• Inform the IC of the arrival of National Grid Personnel and offer assistance. National Grid recognizes that an emergency incident is under the purview and control of the IC and will offer assistance.

    • Inquire if the gas source has been controlled, provide guidance as it relates to the gas distribution system and mobilize resources to control the leak.

    • Offer to work with the IC as a non-governmental organization (NGO) in the incident command system. Typically, this is referred to as developing a unified command.

    • Secure gas to the compromised gas infrastructure and work to eliminate ignition sources in proximity to the leak.

    • Upon request from the IC, work to detect combustible gas in structures that may have been impacted by the event.

    • Work with the fire department to ventilate structures, manholes, vaults and other sealed spaces or areas that have accumulated gas.

    • Coordinate with other utilities whose infrastructure has been impacted.

    • Shut off all services fed by the compromised gas infrastructure.

    • Provide public information to the media.

    • Restart gas service impacted by the event once the compromised infrastructure has been repaired and the isolated area has been re-pressurized.

Questions regarding evacuation

  1. What would cause you to initiate an evacuation of the area?

    If air monitoring revealed the presence of natural gas in the area, an evacuation zone of at least 330 feet should be established and traffic should be diverted to minimize ignition sources and create an appropriate exclusion zone.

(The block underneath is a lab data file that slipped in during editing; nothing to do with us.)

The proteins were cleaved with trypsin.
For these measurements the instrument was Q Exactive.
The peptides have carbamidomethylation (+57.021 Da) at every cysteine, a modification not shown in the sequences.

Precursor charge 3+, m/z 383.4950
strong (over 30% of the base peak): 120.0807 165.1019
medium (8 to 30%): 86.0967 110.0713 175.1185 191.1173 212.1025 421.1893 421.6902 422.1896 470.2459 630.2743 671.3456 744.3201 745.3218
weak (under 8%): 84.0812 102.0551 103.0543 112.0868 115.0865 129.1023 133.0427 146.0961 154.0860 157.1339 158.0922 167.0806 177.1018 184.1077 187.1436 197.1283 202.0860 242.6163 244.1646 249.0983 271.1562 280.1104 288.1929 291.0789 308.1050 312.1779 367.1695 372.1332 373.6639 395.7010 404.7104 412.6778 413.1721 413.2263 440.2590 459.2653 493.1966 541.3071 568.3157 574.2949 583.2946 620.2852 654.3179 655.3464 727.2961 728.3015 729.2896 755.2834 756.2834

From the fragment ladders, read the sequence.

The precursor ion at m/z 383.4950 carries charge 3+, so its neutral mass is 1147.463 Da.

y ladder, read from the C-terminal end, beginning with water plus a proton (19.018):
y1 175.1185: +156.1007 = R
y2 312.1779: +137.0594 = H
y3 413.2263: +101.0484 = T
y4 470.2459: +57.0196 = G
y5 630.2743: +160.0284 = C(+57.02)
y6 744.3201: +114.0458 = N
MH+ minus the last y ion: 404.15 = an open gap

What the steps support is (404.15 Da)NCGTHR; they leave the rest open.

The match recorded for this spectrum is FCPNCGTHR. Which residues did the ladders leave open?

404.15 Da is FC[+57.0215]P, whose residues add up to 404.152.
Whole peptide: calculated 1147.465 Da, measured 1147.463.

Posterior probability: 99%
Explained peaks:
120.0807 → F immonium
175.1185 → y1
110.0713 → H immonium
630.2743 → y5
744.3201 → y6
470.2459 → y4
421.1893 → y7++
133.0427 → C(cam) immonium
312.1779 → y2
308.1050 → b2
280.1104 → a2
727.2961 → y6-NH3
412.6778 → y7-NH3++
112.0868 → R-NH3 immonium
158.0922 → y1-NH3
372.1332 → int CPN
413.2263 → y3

Please see module 4, Outdoor leak response

  2. How do you implement the evacuation, and where do you direct
    evacuees to go?

    Utilize public safety personnel to notify occupants within the hazard area that they will need to relocate. Once the area is clear, emergency vehicles, safety cones and/or barricades and barrier tape can be effectively utilized to mark the boundaries of the exclusion zone.

Questions relative to the control and termination of the incident

  1. How should you proceed?

    As this has been a reoccurring event, you should meet or have a command officer meet with representatives from National Grid to develop a collaborative approach to the management of future incidents.

  2. How would you terminate this incident?

    As you are ready to clear apparatus from the incident scene, complete the following:

    • Double check that there is no odor or detectable level of natural gas present in the area. This includes checking beyond the area where the gas was detected to ensure the entire area is safe.

    • Clear the area, informing your dispatch center of the specific location and your findings.

    • Develop a complete and detailed National Fire Incident Reporting System (NFIRS) report that could be accessed if this situation continues to occur.